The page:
A number of local authorities are considering making an apology for their involvement in mother-and-baby homes.

Speaking in the Dáil this afternoon, Minister for Children Roderic O'Gorman said that he believed an apology for their involvement in mother-and-baby homes was "necessary and important".

He said trust between the State and former residents has been broken because of the State's failures.

As part of the Government's response, a number of scholarships, researching childhood disadvantage, are to be established.

Minister O'Gorman has written to the Minister for Higher Education to see if they can be named after Alice Litster, a former inspector from the Department of Health, to mark her efforts to shine a light on what happened in the institutions.

In his update to the Dáil, Minister O'Gorman also told TDs that work is under way to establish an interdepartmental group to look at Restorative Recognition Scheme. He said proposals for this will be brought forward by the end of April.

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Mr O'Gorman said he has sought meetings with a number of bodies regarding apologies and their own financial contribution to a redress scheme and the provision of institutional records which would be beneficial to survivors.

He said that he believed the State apology will "ring hollow" if it is not backed up by concrete actions.

Allegations of physical, mental and emotional abuse in mother-and-baby homes need to be further investigated, the Sinn Féin leader told the Dáil.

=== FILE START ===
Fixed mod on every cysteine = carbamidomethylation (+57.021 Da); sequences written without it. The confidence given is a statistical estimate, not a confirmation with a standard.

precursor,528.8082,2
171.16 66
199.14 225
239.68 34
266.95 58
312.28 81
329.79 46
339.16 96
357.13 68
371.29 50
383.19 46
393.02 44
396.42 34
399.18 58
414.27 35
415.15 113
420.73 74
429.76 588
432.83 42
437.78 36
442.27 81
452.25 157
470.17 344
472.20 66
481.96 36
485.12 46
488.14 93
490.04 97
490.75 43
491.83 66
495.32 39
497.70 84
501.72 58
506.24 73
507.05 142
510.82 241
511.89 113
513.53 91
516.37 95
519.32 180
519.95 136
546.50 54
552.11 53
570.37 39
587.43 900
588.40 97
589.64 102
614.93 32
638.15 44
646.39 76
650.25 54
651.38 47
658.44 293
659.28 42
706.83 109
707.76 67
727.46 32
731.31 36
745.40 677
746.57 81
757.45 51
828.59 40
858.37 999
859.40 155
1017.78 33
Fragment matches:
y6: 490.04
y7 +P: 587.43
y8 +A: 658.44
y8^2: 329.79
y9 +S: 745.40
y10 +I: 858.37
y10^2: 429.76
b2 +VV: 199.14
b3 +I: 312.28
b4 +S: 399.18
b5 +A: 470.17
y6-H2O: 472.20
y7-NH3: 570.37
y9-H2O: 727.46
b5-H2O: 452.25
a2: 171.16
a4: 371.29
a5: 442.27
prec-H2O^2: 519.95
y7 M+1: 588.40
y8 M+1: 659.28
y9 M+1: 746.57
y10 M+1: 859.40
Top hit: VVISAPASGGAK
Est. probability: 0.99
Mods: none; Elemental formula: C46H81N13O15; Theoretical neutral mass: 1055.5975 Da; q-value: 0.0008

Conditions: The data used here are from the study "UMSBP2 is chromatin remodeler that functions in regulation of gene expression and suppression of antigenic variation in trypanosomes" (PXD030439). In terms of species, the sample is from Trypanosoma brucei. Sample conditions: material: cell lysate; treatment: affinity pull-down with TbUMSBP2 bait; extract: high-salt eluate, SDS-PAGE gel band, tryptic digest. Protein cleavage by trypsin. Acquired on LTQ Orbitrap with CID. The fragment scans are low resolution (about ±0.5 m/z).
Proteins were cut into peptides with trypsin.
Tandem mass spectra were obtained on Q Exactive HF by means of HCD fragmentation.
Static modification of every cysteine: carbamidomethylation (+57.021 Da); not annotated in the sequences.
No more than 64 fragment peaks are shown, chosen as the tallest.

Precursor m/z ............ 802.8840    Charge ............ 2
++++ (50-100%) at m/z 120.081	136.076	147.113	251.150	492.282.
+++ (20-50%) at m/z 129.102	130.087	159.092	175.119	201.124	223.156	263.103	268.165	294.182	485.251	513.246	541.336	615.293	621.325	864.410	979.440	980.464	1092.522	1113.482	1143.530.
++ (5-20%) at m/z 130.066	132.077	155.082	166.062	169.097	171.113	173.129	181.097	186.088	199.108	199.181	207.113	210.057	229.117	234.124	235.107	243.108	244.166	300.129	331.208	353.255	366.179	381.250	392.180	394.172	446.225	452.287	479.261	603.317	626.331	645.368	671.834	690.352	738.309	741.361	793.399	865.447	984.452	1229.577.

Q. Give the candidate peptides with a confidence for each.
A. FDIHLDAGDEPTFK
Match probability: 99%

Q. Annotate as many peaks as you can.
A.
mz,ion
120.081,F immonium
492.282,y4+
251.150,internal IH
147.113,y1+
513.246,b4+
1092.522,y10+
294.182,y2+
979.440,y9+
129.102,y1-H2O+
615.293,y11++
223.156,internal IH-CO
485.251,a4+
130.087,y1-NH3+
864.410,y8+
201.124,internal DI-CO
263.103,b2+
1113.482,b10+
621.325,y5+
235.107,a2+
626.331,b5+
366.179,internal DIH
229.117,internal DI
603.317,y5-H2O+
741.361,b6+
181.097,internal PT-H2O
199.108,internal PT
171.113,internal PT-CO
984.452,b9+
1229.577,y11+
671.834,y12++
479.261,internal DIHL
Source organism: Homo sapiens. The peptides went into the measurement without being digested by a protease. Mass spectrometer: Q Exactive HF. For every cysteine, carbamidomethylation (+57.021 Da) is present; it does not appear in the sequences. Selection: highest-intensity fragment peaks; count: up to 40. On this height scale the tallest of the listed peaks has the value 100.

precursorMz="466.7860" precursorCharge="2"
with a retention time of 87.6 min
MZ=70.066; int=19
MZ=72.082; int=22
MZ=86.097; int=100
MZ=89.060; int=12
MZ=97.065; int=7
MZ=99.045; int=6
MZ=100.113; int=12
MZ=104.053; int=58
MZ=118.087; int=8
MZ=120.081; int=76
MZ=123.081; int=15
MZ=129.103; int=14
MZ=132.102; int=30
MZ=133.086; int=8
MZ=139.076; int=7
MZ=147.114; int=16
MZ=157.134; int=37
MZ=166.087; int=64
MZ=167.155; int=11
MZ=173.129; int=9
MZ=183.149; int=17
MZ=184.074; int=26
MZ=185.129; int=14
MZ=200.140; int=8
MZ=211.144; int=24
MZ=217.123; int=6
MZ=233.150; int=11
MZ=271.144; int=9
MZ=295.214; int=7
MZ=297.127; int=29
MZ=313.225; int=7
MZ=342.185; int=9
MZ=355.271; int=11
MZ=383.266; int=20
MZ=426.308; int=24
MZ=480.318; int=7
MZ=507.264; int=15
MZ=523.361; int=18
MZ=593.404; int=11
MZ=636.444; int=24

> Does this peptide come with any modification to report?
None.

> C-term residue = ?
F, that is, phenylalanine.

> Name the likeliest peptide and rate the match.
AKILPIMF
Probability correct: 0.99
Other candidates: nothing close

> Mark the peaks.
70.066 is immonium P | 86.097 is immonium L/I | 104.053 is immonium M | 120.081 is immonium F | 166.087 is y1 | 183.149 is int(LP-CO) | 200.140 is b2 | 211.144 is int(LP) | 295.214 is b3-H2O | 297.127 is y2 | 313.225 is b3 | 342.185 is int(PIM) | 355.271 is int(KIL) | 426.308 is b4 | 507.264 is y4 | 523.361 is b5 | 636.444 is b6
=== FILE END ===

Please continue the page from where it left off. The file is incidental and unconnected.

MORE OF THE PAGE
Mary Lou McDonald criticised what she described as the "breathtaking" conclusions of the report and said its "disregard" of the testimony of survivors is something that "must be put right".

However, Ms McDonald said many of the "flaws" are "due in large parts" to the terms of reference for the report, which, she said, "have been a cause for concern all along".

She said the findings that there was no evidence of forced adoption and no evidence of abuse have left survivors with a "sense of abandonment" after they had waited six-and-a-half years for the report.

She said survivors have been left "aghast" at how some of their testimony was treated or used selectively.

"The report disregarded much of that testimony and in so doing reached some breathtaking conclusions," she told the Dáil in a debate on the findings of the report which was published last week.

To treat their testimony as anecdotal evidence only is "scandalous and I believe needs to be put right", she said.

"These allegations of physical, emotional and mental abuse need to be investigated further, this report has played down significantly the evidence and the reality of these experiences.

"Regardless of what is written in the report, the people of Ireland know who they believe and they believe the survivors," she said.

She rejected the notion that all of society was responsible for what happened women, saying it was a country controlled by church and State.

However, she said it is the State that bears the ultimate responsibility.

She said it is "but one chapter in a catalogue of how the State has so badly failed women and girls" and that "the State's failure of women is not only history, it is the story of today's State too".

Additional reporting Mary Regan